The Gleaner
Agriculture

Organic apples in the Haut-Saint-Laurent

One of only a very few organic apple orchards in Quebec is located in the Haut-Saint-Laurent region, on Chemin Polica in Franklin.

It should not come as a surprise, since the region boasts one of the largest apple production areas in the province; but Les Vergers Pomibec remains relatively unknown to the public despite a certain commercial success with more than 10,000 bushels produced annually from some 12,000 trees.

The company sells its products almost exclusively through organic grocery chains, has no website or Facebook page, and does not offer U-pick. However, locals can purchase bushels of apples, pears, and other produce at the orchard by appointment. Smaller quantities are also available through local organic market gardeners.

Having celebrated the orchard’s 10th anniversary in 2023, owners Catherine Larochelle and Justin Denis – both trained agronomists – along with their children Laurent, Louis-Charles, and Adèle, are demonstrating that it is possible to produce high-quality apples and other fruit organically.

 

Justin Denis and Catherine Larochelle in their Franklin orchard on Polica Road PHOTO Vergers Pomibec

 

For Denis, the decision to go organic was a logical one for several reasons: “We wanted to make organic apples to protect the environment as well as the health of all those who work in the orchard – as I once suffered from leukemia – and of those who eat our apples.”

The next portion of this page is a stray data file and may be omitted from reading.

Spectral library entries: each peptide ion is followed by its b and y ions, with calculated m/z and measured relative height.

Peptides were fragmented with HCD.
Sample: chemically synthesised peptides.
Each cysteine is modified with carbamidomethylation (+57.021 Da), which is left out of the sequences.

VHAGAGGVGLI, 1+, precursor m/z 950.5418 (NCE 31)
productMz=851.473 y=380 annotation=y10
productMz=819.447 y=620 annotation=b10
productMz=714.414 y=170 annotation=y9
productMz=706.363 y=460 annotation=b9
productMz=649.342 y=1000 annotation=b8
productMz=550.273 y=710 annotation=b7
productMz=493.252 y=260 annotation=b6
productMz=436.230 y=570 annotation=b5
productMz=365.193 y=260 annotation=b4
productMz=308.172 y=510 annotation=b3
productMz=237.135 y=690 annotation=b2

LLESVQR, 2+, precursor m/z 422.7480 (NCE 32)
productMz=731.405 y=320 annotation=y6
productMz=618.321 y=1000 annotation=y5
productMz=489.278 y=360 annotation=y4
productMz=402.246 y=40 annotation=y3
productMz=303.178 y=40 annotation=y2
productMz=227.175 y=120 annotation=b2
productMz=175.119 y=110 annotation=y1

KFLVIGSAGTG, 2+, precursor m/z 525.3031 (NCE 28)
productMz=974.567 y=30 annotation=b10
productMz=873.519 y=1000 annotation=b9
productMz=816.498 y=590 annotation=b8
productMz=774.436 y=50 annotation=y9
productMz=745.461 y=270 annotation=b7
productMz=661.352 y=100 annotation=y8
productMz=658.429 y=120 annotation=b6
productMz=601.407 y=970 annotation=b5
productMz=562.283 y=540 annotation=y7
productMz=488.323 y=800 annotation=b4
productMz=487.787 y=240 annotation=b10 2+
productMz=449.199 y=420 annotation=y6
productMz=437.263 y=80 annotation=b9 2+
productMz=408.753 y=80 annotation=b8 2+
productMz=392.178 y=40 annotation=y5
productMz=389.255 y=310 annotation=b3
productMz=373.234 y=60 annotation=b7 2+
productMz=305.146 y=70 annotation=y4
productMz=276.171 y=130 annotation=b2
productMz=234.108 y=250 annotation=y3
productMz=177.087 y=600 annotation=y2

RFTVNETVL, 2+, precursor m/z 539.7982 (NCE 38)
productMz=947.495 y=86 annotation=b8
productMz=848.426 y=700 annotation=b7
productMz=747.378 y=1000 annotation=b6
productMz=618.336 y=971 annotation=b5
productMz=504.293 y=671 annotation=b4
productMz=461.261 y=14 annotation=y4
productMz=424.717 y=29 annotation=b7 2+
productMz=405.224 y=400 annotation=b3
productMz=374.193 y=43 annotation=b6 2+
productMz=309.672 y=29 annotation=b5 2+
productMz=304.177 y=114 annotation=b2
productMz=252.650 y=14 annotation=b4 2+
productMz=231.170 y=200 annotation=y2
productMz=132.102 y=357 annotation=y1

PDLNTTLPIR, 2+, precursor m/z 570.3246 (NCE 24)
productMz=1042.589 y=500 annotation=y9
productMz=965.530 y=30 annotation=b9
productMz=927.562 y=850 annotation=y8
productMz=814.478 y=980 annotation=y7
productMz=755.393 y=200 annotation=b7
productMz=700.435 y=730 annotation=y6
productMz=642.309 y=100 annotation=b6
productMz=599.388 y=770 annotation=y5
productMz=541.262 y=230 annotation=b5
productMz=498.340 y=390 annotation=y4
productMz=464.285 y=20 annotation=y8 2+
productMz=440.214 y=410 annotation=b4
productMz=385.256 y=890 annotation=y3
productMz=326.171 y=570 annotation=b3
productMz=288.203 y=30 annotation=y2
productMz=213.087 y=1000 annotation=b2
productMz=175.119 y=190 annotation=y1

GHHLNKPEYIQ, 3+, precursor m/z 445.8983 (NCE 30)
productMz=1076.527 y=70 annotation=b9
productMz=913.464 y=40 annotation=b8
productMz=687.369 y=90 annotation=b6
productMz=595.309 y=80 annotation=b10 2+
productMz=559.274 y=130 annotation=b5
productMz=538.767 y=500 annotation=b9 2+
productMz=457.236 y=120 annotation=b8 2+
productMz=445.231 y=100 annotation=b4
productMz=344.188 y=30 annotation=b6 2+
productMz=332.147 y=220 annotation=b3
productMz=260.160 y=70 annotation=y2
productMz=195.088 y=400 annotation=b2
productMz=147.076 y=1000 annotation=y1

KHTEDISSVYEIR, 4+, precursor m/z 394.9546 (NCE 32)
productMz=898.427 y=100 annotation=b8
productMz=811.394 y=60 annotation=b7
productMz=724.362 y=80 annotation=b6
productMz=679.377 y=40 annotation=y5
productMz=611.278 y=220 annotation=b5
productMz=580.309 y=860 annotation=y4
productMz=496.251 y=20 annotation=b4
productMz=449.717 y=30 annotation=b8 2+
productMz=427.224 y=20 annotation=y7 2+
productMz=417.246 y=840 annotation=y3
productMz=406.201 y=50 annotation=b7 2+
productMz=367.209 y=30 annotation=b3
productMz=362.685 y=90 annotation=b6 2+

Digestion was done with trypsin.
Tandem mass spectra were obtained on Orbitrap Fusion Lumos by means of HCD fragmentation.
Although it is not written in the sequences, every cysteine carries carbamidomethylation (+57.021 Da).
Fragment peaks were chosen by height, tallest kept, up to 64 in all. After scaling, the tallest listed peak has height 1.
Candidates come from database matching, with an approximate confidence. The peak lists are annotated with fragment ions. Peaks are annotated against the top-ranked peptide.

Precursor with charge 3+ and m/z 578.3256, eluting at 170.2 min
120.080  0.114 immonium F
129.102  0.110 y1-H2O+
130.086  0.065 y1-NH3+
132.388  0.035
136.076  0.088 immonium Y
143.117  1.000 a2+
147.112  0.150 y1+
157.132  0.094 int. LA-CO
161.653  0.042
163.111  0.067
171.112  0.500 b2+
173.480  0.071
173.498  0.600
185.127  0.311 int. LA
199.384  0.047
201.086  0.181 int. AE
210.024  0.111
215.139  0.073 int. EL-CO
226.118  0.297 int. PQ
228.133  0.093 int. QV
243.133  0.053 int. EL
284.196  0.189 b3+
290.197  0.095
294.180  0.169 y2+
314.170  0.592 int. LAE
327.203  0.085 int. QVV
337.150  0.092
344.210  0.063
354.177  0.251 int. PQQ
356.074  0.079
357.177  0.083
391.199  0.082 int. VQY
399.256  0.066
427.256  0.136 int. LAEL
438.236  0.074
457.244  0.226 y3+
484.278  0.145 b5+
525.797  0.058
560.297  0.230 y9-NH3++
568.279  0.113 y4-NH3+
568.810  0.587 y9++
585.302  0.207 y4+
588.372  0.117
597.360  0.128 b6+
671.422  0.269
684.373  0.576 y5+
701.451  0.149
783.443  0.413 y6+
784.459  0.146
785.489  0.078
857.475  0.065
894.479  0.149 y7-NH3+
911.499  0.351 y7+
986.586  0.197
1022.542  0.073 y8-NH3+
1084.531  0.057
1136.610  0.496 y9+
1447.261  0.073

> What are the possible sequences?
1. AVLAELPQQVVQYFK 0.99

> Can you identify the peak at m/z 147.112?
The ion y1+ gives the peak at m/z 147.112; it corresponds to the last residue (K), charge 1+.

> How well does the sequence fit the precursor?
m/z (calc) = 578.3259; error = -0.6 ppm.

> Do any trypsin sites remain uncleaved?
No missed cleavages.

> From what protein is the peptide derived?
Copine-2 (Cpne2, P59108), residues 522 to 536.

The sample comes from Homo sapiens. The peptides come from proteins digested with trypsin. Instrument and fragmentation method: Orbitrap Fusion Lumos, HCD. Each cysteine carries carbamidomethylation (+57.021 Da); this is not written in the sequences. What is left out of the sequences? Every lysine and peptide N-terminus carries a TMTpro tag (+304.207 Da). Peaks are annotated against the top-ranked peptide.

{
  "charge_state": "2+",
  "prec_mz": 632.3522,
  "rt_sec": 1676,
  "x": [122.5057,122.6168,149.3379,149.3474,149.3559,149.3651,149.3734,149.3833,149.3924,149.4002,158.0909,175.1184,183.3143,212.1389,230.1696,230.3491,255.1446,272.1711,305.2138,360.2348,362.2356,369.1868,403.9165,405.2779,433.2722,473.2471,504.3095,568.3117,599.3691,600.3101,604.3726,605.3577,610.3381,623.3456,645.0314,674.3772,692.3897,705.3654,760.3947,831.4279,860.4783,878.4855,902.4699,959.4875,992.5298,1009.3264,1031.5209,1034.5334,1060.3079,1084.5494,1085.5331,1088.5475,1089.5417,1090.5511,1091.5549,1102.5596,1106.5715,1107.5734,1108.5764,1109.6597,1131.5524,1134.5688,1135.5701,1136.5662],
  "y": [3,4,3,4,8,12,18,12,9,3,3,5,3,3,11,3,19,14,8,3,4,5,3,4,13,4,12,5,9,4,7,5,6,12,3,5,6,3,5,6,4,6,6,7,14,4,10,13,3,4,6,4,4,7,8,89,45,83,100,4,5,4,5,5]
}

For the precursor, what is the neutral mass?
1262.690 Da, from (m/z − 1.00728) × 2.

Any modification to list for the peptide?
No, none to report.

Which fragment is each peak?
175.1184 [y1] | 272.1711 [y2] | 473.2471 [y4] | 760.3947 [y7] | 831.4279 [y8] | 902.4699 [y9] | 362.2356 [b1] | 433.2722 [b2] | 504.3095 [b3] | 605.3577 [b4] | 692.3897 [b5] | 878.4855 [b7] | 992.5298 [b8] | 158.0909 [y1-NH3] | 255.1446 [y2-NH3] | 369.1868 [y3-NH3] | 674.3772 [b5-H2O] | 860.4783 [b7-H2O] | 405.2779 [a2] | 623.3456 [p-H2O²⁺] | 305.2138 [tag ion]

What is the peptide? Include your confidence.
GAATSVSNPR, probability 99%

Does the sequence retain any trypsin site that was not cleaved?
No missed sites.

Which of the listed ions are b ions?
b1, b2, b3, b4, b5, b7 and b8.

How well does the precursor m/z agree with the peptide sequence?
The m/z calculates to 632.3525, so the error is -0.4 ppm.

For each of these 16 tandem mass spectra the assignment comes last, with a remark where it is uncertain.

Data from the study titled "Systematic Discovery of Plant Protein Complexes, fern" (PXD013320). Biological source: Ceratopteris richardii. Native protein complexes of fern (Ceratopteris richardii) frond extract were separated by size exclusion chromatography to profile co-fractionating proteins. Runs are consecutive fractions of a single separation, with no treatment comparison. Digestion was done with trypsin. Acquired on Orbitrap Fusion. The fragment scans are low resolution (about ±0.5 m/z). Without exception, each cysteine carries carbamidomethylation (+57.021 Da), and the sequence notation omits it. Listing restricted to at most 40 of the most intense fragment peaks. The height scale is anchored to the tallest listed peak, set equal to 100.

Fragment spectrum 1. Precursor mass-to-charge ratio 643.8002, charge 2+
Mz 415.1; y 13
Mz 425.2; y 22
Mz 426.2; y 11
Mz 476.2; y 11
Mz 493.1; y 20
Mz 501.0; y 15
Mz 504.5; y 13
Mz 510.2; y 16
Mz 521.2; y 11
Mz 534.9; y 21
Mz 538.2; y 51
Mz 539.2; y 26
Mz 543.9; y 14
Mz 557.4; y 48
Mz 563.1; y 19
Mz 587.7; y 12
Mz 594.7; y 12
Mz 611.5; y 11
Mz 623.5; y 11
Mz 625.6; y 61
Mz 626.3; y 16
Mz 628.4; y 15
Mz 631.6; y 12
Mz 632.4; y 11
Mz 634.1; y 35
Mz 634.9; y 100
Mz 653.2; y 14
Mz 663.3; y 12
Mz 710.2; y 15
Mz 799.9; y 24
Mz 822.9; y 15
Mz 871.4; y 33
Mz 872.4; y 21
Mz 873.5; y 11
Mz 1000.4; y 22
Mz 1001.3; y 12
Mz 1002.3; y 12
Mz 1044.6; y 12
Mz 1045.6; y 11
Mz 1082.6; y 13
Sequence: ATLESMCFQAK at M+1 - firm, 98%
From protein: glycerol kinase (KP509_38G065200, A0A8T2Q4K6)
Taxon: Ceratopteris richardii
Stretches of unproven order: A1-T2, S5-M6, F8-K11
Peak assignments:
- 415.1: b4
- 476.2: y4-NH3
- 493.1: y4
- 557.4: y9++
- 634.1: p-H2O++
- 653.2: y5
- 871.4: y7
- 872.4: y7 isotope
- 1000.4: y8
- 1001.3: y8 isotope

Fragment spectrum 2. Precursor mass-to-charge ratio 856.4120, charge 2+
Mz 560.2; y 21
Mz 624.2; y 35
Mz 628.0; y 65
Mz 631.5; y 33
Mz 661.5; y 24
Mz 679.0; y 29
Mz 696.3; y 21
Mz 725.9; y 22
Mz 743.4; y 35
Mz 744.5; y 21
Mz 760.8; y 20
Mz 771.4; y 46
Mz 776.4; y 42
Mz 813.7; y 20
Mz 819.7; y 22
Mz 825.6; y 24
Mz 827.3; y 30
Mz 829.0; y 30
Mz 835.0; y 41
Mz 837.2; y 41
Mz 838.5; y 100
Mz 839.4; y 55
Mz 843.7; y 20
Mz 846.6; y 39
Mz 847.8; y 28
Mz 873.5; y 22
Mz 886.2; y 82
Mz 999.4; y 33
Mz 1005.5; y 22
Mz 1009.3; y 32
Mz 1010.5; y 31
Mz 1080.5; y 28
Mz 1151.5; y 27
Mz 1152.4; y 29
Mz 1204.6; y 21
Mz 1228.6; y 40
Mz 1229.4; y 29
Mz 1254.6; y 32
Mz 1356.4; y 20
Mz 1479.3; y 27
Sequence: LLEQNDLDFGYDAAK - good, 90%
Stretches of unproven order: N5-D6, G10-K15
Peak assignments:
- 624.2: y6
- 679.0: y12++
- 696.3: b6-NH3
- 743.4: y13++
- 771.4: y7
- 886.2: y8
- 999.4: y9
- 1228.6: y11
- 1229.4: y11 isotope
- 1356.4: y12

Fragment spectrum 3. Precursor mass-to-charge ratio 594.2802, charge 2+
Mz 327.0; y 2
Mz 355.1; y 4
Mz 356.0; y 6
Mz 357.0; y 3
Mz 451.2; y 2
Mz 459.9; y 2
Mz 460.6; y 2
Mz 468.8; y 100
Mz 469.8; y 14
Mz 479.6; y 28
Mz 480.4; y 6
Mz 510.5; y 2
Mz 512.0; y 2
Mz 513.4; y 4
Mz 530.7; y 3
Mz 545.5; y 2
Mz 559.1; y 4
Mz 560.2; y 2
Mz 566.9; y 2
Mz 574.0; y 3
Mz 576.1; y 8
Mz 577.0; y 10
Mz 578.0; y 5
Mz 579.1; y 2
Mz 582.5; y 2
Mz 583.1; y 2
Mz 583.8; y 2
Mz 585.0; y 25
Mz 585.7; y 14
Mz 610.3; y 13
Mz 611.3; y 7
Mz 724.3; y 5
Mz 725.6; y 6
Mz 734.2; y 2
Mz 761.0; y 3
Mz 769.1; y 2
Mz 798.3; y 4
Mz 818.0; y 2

Firmly rooted in the family tradition (Denis is a fourth-generation apple grower), the couple has also invested in complementary products to offer their customers greater diversity. These include pears, plums, strawberries, raspberries, and grapes, all of which are certified organic. The latter particularly deserve to be better known, because of their unique, sweet flavour.

A feature of organic orchards is the lower level of production, due to the ban on hormones that force the trees to produce every year. Like most fruit trees, apple trees produce every two years in the wild. Production is therefore negligible every second year in organic orchards. “The maintenance work remains the same,” Denis points out, with a nod to tree pruning and disease protection.

 

Catherine Larochelle and Justin Deniss family at work with a smile PHOTO Vergers Pomibec

 

To counter the effect of alternating production, the couple simply planted the apple trees alternately, half one year, half the next, to avoid going without apples every other year. This strategy ensures consistent production, but not greater production. “We produce about 60 per cent of conventional orchards,” confirms Denis.

Currently, the main challenges for the farm include “marketing our products in the face of competition from imported products, and producing quality organic fruit in the face of climatic challenges,” says Denis. This year’s late frosts and heavy rains have caused their share of problems at Vergers Pomibec as on many farms across the province, but production should still be good this season.

Despite the challenges, good management and the pleasure of working outdoors in a healthy environment seem to be pointing Les Vergers Pomibec towards a promising future.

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